Tuesday, August 13, 2013

Transgender Children...

California Governor Gerry “Moonbeam” Brown has signed into law a bill (AB-1266) protecting transgender children enrolled in public schools.  Provisions in the bill allow transgender children to choose which gender's restrooms and locker rooms they will use, and choose which gender sports teams they'll participate in.

What does this actually mean?

The bill uses the term “gender identity”, which I found several definitions for out on the web – similar, but not identical.  The basic notion is that your gender identity is that gender that you deeply feel you are – even if that's different than your physical gender.  I couldn't find anything that defined (under California law) how one gets a particular gender identity under the law.  It could be that you simply declare it, or it could be that you have to have a psychiatric professional certify it.  I have no idea.

There really are people out there whose gender identity is different than their actual physical gender – transgendered people.  I've known two in my life.  The first was born a man (and that's how I first new him), but who thought of himself as a woman.  “Robert” became “Robin” while (s)he was an employee of mine.  That was quite an experience, on many levels.  The other was a person born as a woman (coincidentally, “Robin”) who thought of herself as a man.  She became “Al” several years before I first met him.  In this case, Al was an employee of the company I was CEO of, and I had another male employee who complained about Al's inappropriate advances.  Yes, transgender people can also be gay, as I got a quick education on.

I relate the preceding mainly to illustrate through my own experience that transgender people exist.  I have no doubt, personally, of the reality of this condition.  I also have no doubt that some transgender children exist, and in this day and age, they might well be recognized at a young age.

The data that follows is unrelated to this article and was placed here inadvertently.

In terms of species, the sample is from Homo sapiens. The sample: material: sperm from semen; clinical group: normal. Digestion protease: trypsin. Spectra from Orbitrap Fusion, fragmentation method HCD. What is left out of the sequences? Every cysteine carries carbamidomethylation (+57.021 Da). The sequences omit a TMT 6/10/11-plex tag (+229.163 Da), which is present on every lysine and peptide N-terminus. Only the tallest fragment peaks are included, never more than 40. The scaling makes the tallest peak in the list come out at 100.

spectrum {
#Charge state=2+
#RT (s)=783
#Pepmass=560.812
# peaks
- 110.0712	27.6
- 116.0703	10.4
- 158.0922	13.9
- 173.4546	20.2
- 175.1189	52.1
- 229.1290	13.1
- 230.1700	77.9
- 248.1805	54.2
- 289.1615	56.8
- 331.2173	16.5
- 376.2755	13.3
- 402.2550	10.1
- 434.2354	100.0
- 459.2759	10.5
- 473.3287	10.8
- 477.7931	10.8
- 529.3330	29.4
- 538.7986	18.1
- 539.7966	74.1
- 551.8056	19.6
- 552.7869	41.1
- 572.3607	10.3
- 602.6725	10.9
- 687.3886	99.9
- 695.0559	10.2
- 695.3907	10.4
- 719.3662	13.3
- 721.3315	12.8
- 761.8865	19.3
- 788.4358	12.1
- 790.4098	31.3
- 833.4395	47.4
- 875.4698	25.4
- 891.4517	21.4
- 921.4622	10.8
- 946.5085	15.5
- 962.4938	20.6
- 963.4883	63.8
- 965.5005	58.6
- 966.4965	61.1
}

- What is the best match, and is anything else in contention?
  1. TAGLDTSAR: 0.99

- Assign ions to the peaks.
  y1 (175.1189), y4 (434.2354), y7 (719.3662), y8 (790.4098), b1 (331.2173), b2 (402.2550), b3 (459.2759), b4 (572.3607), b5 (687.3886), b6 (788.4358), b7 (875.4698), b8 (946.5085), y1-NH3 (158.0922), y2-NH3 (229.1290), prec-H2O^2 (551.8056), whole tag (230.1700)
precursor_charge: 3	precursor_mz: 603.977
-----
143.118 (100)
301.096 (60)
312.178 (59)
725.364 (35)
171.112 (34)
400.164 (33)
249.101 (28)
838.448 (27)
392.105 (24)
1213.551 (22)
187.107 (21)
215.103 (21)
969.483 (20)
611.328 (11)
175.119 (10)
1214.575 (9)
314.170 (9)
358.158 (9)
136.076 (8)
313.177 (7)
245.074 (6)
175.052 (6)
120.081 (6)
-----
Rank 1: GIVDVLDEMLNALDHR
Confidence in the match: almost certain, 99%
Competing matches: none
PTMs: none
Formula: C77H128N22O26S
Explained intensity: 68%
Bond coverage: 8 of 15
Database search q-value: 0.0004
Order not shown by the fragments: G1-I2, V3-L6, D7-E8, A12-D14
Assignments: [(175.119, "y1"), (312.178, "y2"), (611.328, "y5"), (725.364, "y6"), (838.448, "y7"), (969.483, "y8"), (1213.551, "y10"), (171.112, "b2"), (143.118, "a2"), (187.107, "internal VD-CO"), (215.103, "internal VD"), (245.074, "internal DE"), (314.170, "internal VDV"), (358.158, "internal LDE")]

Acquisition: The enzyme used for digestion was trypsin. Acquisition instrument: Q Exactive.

So I don't doubt the sincerity of the bill's authors, nor the reality of the issue they address.

But I, like many others, am worried about the bill's imposition of potentially very uncomfortable situations on young people who already have enough social challenges.  Again like many others, I worry about its potential for abuse.

First the uncomfortable situations.  Imagine a 16 year old person who is physically male, but identifies as female.  That person, under AB-1266, has the right to choose to use the girl's restrooms and the girls locker room.  I suspect that even in these “enlightened”  times, there are still girls of high school age who are uncomfortable in the presence of nude men, and who would be uncomfortable being nude in the presence of a man (nude or not).  Basically this bill says “tough” to those girls (or the boys in an opposite situation, though the discomfort potential there is admittedly far lower :). 

Then there's the potential for abuse.  This mainly rests upon the requirements imposed by California law on establishing gender identity.  If those requirements are very loose – say, simply the declaration of the student – then it doesn't take much imagination to contrive situations where a horny and curious boy (that would be all of them) establishes gender identity as a girl and thereby gains admittance to about 80% of all teenage boy sexual fantasies.  Because I couldn't find the rules by which one establishes gender identity (under the law), I can't assess the probability of abuse.  I can imagine a fairly “tight” set of rules that would make it difficult for abuse to occur, but this is California; there's no telling what those idiots in Sacramento have actually done.  They probably don't know themselves!

No comments:

Post a Comment